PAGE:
How often has it been said that you never know a person until you have walked a mile in his/her shoes? Too often? Not often enough? Award-winning filmmaker Andrew Jenks walks that proverbial mile every week in the new MTV documentary series, World of Jenks (Mondays 10 p.m. Eastern/Pacific). His subject’s life become his life as he seeks to discover what it’s like to be, for example, a rapper and a homeless person.
In the premiere episode,”Heaven and Hell”, Jenks shadows an up-and-coming next big thing in rap, Maino. (No, I haven’t heard of him before either). Unfortunately, the episode feels like in the words of Yogi Berra, “Deja vu all over again”: Guileless suburban white boy tries to relate to, understand and in part, live, the gangster (or rather gangsta) rapper lifestyle. Sadly, Maino is more than happy to promote the stereotypes. Maino’s interests seem to be limited to women, partying, and uttering nonsense such as this: “Do you think you can handle black women?” or “I want to wake up almost dead. That’s how we party”. He’s even created his own initiation ritual: First Night Gangsterism. It goes something like this: You meet a girl for the first time. Take her back to her home or hotel and “give her the penetration of life”. Really, Maino? Come on. Oh, dear Maino has also completed the requisite stint in prison — 10 years.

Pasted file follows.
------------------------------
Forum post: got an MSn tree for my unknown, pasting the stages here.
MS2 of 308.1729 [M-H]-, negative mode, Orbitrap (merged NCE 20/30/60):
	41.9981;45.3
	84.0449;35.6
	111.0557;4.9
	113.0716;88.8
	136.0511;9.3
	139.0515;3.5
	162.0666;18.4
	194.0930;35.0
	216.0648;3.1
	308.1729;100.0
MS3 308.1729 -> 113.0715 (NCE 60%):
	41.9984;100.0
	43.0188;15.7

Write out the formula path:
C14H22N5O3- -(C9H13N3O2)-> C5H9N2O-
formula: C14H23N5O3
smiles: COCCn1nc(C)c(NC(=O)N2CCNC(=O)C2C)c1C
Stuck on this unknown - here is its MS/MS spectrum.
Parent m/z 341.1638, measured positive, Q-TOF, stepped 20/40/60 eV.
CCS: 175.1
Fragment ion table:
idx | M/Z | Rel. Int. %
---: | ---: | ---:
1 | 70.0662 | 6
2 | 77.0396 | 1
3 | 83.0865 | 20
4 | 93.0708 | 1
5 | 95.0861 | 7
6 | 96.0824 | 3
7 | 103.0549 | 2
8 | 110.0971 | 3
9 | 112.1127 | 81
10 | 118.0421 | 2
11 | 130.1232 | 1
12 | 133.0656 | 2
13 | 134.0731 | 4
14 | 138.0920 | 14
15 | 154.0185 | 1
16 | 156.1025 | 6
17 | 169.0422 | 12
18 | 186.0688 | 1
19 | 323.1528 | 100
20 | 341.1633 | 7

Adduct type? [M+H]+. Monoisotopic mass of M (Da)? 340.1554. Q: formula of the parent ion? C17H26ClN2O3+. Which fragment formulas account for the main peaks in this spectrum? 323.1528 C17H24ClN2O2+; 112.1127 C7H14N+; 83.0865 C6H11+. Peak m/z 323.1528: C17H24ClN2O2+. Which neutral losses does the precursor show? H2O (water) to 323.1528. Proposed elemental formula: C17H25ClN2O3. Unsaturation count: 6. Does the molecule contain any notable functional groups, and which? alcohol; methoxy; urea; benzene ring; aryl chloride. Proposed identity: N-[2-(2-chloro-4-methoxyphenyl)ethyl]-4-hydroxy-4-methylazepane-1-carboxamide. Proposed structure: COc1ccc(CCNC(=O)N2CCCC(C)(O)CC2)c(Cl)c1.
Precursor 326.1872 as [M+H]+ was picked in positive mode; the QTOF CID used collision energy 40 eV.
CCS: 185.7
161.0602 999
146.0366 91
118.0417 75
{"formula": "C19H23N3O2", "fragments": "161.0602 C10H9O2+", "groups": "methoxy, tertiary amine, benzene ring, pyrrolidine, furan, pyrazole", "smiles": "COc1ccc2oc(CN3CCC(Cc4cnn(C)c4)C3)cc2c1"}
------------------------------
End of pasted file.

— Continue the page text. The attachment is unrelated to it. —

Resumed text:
When Andrew confronts Maino about his hard partying and that he might be setting the wrong example for his young fans which include children at his young son’s school, Manio, violently lunges towards Andrew as if to attack him for such a “disrespectful” remark. Burly members of his entourage have to hold him back. *sigh*
Eventually, Andrew does get to know the rapper better after traveling with him to his home in New Jersey. By this time, you could stick a fork in me cause I’m done with this nonsense. I’ve watched enough Behind the Music to know that rap ain’t all about fast cars and even faster women. The hard partying lifestyle is also accompanied by hard time in the studio and in business meetings. It involves writing and perfecting rhymes and putting on performances of a lifetime. This may be a look at the life of a rapper but it is clearly not an accurate reflection of “the game” itself.
Just when I was about to give up on the series, feeling it’s not worth my time and having started to compare it to the funny, insightful and always heartfelt MTV series, The Buried Life, where a group of friends travel across the country to complete items on their bucket list as they help others’ intimate desires/dreams come true, I watched episode 2 about a homeless young woman living in on the streets of San Francisco. Danielle, 23, has been “houseless” as she’d rather call it, since the tender age of 13. She doesn’t want to be homeless. It’s her desire to obtain her social security card from her mother which would enable her to get a job and a place to stay.
Jenks travels with Danielle to her “home” in Portland, OR to get the coveted card. We meet her very dysfunctional family. Jenks’ pointed questions and their responses give real insight into why Danielle is “houseless”.
After viewing this episode, I realized there will be hits and misses but the proper intent is there. Jenks is genuinely interested in his subjects and has a desire to shed light on dimly lit places. I will watch.
Forgive me for this trite phrase, but I’m glad that I didn’t throw the baby out with the bath water.